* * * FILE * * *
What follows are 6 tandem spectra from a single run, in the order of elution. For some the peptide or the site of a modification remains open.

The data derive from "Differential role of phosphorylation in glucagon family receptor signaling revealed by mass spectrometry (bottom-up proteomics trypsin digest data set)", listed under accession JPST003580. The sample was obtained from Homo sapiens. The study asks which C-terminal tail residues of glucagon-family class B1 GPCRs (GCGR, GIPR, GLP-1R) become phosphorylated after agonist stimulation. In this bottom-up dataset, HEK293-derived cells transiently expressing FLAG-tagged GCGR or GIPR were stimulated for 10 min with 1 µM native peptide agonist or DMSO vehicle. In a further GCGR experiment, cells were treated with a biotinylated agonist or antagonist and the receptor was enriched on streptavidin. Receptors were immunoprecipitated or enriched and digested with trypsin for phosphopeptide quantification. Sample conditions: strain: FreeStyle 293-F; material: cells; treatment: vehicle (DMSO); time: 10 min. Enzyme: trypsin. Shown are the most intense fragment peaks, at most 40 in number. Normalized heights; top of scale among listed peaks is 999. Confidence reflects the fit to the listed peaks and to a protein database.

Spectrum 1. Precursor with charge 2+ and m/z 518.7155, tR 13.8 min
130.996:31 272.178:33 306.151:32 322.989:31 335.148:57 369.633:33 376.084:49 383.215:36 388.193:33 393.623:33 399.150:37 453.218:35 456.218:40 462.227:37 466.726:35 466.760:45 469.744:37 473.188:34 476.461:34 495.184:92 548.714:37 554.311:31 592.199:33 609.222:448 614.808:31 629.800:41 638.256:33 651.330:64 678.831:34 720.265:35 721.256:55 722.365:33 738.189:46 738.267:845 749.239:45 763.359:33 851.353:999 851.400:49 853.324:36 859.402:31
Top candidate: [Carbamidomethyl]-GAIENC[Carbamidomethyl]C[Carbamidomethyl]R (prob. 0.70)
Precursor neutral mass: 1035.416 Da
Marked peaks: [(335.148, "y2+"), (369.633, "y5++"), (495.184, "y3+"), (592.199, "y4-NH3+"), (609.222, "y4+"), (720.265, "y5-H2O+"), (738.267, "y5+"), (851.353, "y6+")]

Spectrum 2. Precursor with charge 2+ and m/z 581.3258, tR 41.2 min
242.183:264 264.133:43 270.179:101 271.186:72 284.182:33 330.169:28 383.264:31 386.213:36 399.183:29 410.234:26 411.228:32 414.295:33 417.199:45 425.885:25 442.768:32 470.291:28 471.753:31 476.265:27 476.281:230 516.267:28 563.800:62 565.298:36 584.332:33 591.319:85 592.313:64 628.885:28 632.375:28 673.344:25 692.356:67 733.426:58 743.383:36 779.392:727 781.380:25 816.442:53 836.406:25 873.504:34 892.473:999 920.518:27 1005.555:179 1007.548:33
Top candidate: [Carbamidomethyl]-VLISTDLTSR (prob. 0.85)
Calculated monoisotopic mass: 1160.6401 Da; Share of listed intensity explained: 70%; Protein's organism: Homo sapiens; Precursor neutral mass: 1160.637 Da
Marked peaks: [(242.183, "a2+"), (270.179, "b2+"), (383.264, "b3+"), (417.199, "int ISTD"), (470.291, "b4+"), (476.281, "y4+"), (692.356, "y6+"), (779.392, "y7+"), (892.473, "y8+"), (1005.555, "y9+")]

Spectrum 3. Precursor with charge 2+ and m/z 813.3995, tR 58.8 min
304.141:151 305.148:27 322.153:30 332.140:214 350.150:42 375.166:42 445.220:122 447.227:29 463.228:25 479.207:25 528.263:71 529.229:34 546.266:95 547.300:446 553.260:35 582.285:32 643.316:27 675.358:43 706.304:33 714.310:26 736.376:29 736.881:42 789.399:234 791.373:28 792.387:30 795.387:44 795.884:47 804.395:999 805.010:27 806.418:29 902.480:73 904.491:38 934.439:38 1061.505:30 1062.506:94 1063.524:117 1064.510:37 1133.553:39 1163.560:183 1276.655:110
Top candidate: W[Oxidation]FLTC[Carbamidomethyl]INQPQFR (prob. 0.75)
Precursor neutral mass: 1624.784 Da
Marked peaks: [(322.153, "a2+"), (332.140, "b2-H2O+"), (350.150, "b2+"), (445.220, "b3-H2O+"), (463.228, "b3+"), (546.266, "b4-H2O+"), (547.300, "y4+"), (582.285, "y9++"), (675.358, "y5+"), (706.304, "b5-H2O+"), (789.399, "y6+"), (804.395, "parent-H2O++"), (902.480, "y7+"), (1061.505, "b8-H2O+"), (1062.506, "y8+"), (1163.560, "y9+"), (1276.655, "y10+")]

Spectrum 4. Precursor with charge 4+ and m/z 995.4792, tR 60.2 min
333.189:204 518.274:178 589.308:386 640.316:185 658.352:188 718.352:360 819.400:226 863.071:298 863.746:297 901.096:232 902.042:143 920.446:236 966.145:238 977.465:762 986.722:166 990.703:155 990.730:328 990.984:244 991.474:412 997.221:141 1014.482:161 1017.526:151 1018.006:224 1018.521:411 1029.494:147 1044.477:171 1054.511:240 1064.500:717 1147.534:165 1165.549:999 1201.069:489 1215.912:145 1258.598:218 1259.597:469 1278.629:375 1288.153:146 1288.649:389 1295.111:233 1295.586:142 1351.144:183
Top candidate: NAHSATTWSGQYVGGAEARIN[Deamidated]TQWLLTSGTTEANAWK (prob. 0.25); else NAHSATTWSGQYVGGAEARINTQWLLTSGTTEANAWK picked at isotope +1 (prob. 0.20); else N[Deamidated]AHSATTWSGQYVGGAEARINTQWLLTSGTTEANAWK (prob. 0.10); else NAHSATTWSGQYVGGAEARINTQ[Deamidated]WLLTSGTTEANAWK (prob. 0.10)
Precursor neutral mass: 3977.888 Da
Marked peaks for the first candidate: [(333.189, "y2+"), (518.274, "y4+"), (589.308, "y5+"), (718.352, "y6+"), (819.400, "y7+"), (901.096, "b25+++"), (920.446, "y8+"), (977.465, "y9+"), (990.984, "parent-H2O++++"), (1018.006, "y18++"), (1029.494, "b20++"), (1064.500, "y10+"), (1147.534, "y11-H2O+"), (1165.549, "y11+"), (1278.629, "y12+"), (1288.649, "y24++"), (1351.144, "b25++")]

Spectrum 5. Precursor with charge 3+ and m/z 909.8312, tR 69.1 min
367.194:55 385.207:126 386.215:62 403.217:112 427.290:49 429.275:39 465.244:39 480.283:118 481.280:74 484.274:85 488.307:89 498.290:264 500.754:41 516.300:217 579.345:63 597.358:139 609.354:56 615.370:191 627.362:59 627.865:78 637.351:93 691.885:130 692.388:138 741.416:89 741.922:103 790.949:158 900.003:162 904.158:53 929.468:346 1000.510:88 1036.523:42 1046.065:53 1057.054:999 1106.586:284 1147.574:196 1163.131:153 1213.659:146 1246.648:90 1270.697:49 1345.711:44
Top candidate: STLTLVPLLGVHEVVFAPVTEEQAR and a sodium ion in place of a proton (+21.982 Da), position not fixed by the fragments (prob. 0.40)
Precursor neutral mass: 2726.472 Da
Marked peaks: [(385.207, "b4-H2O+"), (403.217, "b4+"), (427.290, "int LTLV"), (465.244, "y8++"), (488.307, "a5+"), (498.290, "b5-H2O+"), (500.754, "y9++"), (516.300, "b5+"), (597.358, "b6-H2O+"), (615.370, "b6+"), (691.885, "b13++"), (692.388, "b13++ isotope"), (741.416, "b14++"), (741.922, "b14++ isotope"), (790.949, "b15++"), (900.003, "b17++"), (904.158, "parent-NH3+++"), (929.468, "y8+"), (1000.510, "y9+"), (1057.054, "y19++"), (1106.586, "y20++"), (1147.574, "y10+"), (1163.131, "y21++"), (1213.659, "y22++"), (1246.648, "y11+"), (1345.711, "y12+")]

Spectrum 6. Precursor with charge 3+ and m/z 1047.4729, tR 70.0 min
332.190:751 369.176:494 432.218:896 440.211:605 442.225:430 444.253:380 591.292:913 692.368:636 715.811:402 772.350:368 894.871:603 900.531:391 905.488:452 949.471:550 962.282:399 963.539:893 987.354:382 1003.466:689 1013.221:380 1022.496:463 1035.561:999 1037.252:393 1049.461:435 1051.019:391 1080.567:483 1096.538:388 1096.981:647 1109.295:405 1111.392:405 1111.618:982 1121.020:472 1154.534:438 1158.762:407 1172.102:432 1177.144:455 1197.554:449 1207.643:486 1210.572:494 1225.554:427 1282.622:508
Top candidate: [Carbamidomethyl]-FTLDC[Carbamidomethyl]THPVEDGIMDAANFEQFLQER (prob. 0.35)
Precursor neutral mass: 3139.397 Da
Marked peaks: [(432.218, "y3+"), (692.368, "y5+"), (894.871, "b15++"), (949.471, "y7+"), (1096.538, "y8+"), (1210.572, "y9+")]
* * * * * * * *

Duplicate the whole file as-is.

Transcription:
What follows are 6 tandem spectra from a single run, in the order of elution. For some the peptide or the site of a modification remains open.

The data derive from "Differential role of phosphorylation in glucagon family receptor signaling revealed by mass spectrometry (bottom-up proteomics trypsin digest data set)", listed under accession JPST003580. The sample was obtained from Homo sapiens. The study asks which C-terminal tail residues of glucagon-family class B1 GPCRs (GCGR, GIPR, GLP-1R) become phosphorylated after agonist stimulation. In this bottom-up dataset, HEK293-derived cells transiently expressing FLAG-tagged GCGR or GIPR were stimulated for 10 min with 1 µM native peptide agonist or DMSO vehicle. In a further GCGR experiment, cells were treated with a biotinylated agonist or antagonist and the receptor was enriched on streptavidin. Receptors were immunoprecipitated or enriched and digested with trypsin for phosphopeptide quantification. Sample conditions: strain: FreeStyle 293-F; material: cells; treatment: vehicle (DMSO); time: 10 min. Enzyme: trypsin. Shown are the most intense fragment peaks, at most 40 in number. Normalized heights; top of scale among listed peaks is 999. Confidence reflects the fit to the listed peaks and to a protein database.

Spectrum 1. Precursor with charge 2+ and m/z 518.7155, tR 13.8 min
130.996:31 272.178:33 306.151:32 322.989:31 335.148:57 369.633:33 376.084:49 383.215:36 388.193:33 393.623:33 399.150:37 453.218:35 456.218:40 462.227:37 466.726:35 466.760:45 469.744:37 473.188:34 476.461:34 495.184:92 548.714:37 554.311:31 592.199:33 609.222:448 614.808:31 629.800:41 638.256:33 651.330:64 678.831:34 720.265:35 721.256:55 722.365:33 738.189:46 738.267:845 749.239:45 763.359:33 851.353:999 851.400:49 853.324:36 859.402:31
Top candidate: [Carbamidomethyl]-GAIENC[Carbamidomethyl]C[Carbamidomethyl]R (prob. 0.70)
Precursor neutral mass: 1035.416 Da
Marked peaks: [(335.148, "y2+"), (369.633, "y5++"), (495.184, "y3+"), (592.199, "y4-NH3+"), (609.222, "y4+"), (720.265, "y5-H2O+"), (738.267, "y5+"), (851.353, "y6+")]

Spectrum 2. Precursor with charge 2+ and m/z 581.3258, tR 41.2 min
242.183:264 264.133:43 270.179:101 271.186:72 284.182:33 330.169:28 383.264:31 386.213:36 399.183:29 410.234:26 411.228:32 414.295:33 417.199:45 425.885:25 442.768:32 470.291:28 471.753:31 476.265:27 476.281:230 516.267:28 563.800:62 565.298:36 584.332:33 591.319:85 592.313:64 628.885:28 632.375:28 673.344:25 692.356:67 733.426:58 743.383:36 779.392:727 781.380:25 816.442:53 836.406:25 873.504:34 892.473:999 920.518:27 1005.555:179 1007.548:33
Top candidate: [Carbamidomethyl]-VLISTDLTSR (prob. 0.85)
Calculated monoisotopic mass: 1160.6401 Da; Share of listed intensity explained: 70%; Protein's organism: Homo sapiens; Precursor neutral mass: 1160.637 Da
Marked peaks: [(242.183, "a2+"), (270.179, "b2+"), (383.264, "b3+"), (417.199, "int ISTD"), (470.291, "b4+"), (476.281, "y4+"), (692.356, "y6+"), (779.392, "y7+"), (892.473, "y8+"), (1005.555, "y9+")]

Spectrum 3. Precursor with charge 2+ and m/z 813.3995, tR 58.8 min
304.141:151 305.148:27 322.153:30 332.140:214 350.150:42 375.166:42 445.220:122 447.227:29 463.228:25 479.207:25 528.263:71 529.229:34 546.266:95 547.300:446 553.260:35 582.285:32 643.316:27 675.358:43 706.304:33 714.310:26 736.376:29 736.881:42 789.399:234 791.373:28 792.387:30 795.387:44 795.884:47 804.395:999 805.010:27 806.418:29 902.480:73 904.491:38 934.439:38 1061.505:30 1062.506:94 1063.524:117 1064.510:37 1133.553:39 1163.560:183 1276.655:110
Top candidate: W[Oxidation]FLTC[Carbamidomethyl]INQPQFR (prob. 0.75)
Precursor neutral mass: 1624.784 Da
Marked peaks: [(322.153, "a2+"), (332.140, "b2-H2O+"), (350.150, "b2+"), (445.220, "b3-H2O+"), (463.228, "b3+"), (546.266, "b4-H2O+"), (547.300, "y4+"), (582.285, "y9++"), (675.358, "y5+"), (706.304, "b5-H2O+"), (789.399, "y6+"), (804.395, "parent-H2O++"), (902.480, "y7+"), (1061.505, "b8-H2O+"), (1062.506, "y8+"), (1163.560, "y9+"), (1276.655, "y10+")]

Spectrum 4. Precursor with charge 4+ and m/z 995.4792, tR 60.2 min
333.189:204 518.274:178 589.308:386 640.316:185 658.352:188 718.352:360 819.400:226 863.071:298 863.746:297 901.096:232 902.042:143 920.446:236 966.145:238 977.465:762 986.722:166 990.703:155 990.730:328 990.984:244 991.474:412 997.221:141 1014.482:161 1017.526:151 1018.006:224 1018.521:411 1029.494:147 1044.477:171 1054.511:240 1064.500:717 1147.534:165 1165.549:999 1201.069:489 1215.912:145 1258.598:218 1259.597:469 1278.629:375 1288.153:146 1288.649:389 1295.111:233 1295.586:142 1351.144:183
Top candidate: NAHSATTWSGQYVGGAEARIN[Deamidated]TQWLLTSGTTEANAWK (prob. 0.25); else NAHSATTWSGQYVGGAEARINTQWLLTSGTTEANAWK picked at isotope +1 (prob. 0.20); else N[Deamidated]AHSATTWSGQYVGGAEARINTQWLLTSGTTEANAWK (prob. 0.10); else NAHSATTWSGQYVGGAEARINTQ[Deamidated]WLLTSGTTEANAWK (prob. 0.10)
Precursor neutral mass: 3977.888 Da
Marked peaks for the first candidate: [(333.189, "y2+"), (518.274, "y4+"), (589.308, "y5+"), (718.352, "y6+"), (819.400, "y7+"), (901.096, "b25+++"), (920.446, "y8+"), (977.465, "y9+"), (990.984, "parent-H2O++++"), (1018.006, "y18++"), (1029.494, "b20++"), (1064.500, "y10+"), (1147.534, "y11-H2O+"), (1165.549, "y11+"), (1278.629, "y12+"), (1288.649, "y24++"), (1351.144, "b25++")]

Spectrum 5. Precursor with charge 3+ and m/z 909.8312, tR 69.1 min
367.194:55 385.207:126 386.215:62 403.217:112 427.290:49 429.275:39 465.244:39 480.283:118 481.280:74 484.274:85 488.307:89 498.290:264 500.754:41 516.300:217 579.345:63 597.358:139 609.354:56 615.370:191 627.362:59 627.865:78 637.351:93 691.885:130 692.388:138 741.416:89 741.922:103 790.949:158 900.003:162 904.158:53 929.468:346 1000.510:88 1036.523:42 1046.065:53 1057.054:999 1106.586:284 1147.574:196 1163.131:153 1213.659:146 1246.648:90 1270.697:49 1345.711:44
Top candidate: STLTLVPLLGVHEVVFAPVTEEQAR and a sodium ion in place of a proton (+21.982 Da), position not fixed by the fragments (prob. 0.40)
Precursor neutral mass: 2726.472 Da
Marked peaks: [(385.207, "b4-H2O+"), (403.217, "b4+"), (427.290, "int LTLV"), (465.244, "y8++"), (488.307, "a5+"), (498.290, "b5-H2O+"), (500.754, "y9++"), (516.300, "b5+"), (597.358, "b6-H2O+"), (615.370, "b6+"), (691.885, "b13++"), (692.388, "b13++ isotope"), (741.416, "b14++"), (741.922, "b14++ isotope"), (790.949, "b15++"), (900.003, "b17++"), (904.158, "parent-NH3+++"), (929.468, "y8+"), (1000.510, "y9+"), (1057.054, "y19++"), (1106.586, "y20++"), (1147.574, "y10+"), (1163.131, "y21++"), (1213.659, "y22++"), (1246.648, "y11+"), (1345.711, "y12+")]

Spectrum 6. Precursor with charge 3+ and m/z 1047.4729, tR 70.0 min
332.190:751 369.176:494 432.218:896 440.211:605 442.225:430 444.253:380 591.292:913 692.368:636 715.811:402 772.350:368 894.871:603 900.531:391 905.488:452 949.471:550 962.282:399 963.539:893 987.354:382 1003.466:689 1013.221:380 1022.496:463 1035.561:999 1037.252:393 1049.461:435 1051.019:391 1080.567:483 1096.538:388 1096.981:647 1109.295:405 1111.392:405 1111.618:982 1121.020:472 1154.534:438 1158.762:407 1172.102:432 1177.144:455 1197.554:449 1207.643:486 1210.572:494 1225.554:427 1282.622:508
Top candidate: [Carbamidomethyl]-FTLDC[Carbamidomethyl]THPVEDGIMDAANFEQFLQER (prob. 0.35)
Precursor neutral mass: 3139.397 Da
Marked peaks: [(432.218, "y3+"), (692.368, "y5+"), (894.871, "b15++"), (949.471, "y7+"), (1096.538, "y8+"), (1210.572, "y9+")]